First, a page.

by Geoffrey Magnus
About 10 years ago, I began to wonder if there exists a canon of literature in psychotherapy; i.e., are there books on psychotherapy that everyone in the field should read? To this end, I surveyed over 300 psychotherapists and asked them what books they thought were essential to the field. The results: No one book was recommended by more than three of the psychotherapists I surveyed, and not one psychotherapist recommended a list of more than three books.
When I tried to come up with my own list, I came up with just one book, Freud’s Introductory Lectures on Psychoanalysis. So for the past 10 years, I have been trying to develop my own list of books that I believe everyone in the field should read. When I finally did develop my personal canon, I was rather surprised by what I came up with. I was expecting to develop a list of classics published over the last100 years. I was shocked when I realized that most of the books on my list were written during the past 20 years. This may reflect the rather shallow and restricted nature of my reading. However, I prefer to believe that the contemporary nature of my list reflects the explosive growth in our knowledge of psychotherapy, neurobiology and psychology since 1990.
My list reflects both my prejudices and my disabilities, and I would be delighted if those of you who do not share my prejudices and disabilities would comment or provide suggestions for other important works that my blind spots have caused me to omit.
1) Sigmund Freud: Introductory Lectures on Psychoanalysis. Psychotherapy started with Freud. He discovered not only the importance of unconscious processes but also the importance of listening and the relationship. He was the first to report that understanding and communication help relieve distress, pain and psychopathology. Freud also believed firmly in a neurobiological basis for all psychological processes.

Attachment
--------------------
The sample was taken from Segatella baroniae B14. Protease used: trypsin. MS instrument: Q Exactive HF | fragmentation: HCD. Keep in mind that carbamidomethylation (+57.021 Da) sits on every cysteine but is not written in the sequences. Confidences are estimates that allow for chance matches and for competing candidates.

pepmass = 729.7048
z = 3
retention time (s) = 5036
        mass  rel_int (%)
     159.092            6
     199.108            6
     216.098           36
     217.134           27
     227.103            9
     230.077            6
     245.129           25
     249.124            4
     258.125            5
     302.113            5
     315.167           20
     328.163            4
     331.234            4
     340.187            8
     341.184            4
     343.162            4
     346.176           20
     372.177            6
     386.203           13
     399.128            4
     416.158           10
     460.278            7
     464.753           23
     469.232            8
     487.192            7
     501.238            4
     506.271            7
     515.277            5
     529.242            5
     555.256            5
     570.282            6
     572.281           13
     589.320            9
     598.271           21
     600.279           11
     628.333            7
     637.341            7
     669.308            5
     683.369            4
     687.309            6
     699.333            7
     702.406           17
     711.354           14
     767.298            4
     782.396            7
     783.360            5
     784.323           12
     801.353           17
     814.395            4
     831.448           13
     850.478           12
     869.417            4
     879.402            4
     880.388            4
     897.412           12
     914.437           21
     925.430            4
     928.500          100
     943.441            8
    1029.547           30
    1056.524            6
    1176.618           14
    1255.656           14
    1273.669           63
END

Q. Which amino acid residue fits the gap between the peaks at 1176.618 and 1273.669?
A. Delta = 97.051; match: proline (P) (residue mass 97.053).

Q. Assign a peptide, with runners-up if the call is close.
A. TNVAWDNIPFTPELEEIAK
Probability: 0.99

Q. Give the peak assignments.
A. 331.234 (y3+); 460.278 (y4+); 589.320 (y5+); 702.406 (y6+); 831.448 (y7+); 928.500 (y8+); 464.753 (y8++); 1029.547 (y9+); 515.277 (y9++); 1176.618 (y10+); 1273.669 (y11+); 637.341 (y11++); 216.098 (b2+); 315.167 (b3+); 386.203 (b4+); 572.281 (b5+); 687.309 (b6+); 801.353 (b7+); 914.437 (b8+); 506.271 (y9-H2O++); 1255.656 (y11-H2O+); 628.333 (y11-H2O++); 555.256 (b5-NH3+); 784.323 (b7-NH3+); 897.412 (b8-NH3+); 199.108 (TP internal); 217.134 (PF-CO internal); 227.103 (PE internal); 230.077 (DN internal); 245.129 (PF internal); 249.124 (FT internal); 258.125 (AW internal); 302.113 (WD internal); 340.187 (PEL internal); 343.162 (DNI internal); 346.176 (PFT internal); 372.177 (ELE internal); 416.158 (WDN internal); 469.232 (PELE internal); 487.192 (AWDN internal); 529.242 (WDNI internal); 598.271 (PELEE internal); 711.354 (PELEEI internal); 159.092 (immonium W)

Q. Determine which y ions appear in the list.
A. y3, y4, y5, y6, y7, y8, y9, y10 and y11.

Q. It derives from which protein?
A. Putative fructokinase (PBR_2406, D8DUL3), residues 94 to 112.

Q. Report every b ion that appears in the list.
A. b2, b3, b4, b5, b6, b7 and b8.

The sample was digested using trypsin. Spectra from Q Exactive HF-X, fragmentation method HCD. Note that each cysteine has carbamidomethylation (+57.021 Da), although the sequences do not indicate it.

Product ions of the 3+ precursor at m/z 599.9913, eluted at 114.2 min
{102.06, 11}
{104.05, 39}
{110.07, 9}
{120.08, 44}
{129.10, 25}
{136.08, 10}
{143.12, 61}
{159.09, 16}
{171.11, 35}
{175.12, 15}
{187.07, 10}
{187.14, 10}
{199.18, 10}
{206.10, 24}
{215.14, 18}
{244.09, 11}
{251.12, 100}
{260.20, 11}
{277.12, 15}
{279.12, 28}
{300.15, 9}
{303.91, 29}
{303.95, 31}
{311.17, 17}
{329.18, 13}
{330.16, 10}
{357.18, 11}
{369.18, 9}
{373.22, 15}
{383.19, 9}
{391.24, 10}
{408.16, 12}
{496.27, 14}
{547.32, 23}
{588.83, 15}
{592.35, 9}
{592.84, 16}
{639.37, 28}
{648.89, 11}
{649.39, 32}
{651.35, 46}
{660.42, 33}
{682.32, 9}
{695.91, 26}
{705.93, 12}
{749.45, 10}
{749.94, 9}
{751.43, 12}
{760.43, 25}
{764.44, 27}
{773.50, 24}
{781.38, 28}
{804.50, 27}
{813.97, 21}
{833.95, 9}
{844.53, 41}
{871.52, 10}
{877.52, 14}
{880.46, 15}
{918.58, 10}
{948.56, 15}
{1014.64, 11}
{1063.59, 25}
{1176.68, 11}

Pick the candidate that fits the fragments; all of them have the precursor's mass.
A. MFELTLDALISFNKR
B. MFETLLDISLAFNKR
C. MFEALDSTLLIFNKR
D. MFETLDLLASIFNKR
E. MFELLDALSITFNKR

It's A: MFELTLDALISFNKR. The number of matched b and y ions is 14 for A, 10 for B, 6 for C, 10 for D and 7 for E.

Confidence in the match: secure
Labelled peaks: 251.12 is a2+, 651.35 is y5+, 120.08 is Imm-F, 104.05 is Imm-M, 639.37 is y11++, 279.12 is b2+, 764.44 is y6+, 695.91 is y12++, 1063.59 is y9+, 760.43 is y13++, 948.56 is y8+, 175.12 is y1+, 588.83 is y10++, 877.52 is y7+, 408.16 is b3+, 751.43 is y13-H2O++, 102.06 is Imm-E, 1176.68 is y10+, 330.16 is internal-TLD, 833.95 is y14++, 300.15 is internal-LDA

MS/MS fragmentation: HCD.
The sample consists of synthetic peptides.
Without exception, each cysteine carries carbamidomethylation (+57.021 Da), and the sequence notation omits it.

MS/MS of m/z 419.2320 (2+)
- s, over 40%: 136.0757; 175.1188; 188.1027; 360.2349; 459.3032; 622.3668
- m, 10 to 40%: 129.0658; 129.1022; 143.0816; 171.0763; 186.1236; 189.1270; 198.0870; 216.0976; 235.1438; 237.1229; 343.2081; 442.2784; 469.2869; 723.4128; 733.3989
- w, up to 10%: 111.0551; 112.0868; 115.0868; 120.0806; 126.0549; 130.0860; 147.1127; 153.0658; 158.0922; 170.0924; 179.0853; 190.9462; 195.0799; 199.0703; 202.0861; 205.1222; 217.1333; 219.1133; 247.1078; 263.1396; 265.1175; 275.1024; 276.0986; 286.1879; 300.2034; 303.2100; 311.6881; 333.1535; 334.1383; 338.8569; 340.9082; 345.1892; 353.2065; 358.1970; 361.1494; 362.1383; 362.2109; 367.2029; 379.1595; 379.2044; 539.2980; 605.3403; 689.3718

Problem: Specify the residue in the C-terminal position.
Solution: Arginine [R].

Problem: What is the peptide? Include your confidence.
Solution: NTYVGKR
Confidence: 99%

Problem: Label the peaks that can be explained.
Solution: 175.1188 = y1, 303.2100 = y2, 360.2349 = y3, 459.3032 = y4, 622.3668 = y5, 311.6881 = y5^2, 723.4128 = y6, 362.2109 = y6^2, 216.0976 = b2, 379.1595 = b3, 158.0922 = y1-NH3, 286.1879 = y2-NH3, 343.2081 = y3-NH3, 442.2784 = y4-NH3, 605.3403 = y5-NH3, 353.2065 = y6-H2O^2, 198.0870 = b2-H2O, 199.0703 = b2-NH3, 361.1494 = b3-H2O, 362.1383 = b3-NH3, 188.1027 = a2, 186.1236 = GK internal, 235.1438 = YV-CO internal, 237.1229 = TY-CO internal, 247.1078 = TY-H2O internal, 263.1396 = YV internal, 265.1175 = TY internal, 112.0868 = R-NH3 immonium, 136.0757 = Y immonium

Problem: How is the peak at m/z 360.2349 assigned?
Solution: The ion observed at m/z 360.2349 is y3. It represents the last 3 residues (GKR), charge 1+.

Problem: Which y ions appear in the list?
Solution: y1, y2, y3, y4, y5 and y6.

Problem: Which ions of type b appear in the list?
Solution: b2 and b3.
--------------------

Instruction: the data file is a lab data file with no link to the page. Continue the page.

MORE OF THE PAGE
2) Robert Karen: Becoming Attached. This is a very readable and popular history of the study of attachment from Freud, Harlow and Spitz to Bowlby, Ainsworth through Maine, and Hesse. It is by far the best introduction to the field I have seen. I prefer reading it rather than going back to the original sources.
3) Allan Schore: Affective Regulation and the Origin of the Self. This is the most complete and coherent presentation of the neurobiology of psychotherapy ever written. Everything in Schore’s later books is implicit in this book. His later books are collections of papers. This book is an organic whole.
4) Daniel Siegel: The Mindful Brain. Siegel has written several very useful books. This one summarizes the way neurobiology, mindfulness and attachment relate to psychotherapy. His case examples are wonderful.
5) Daniel Siegel: The Developing Mind: How Relationships and the Brain Interact to Shape Who We Are. In his first book, Siegel presents about co-parenting and is an exciting integration of attachment theory and neurobiology. Both Siegel’s and Schore’s books have given me a fundamental understanding of what psychotherapy really is.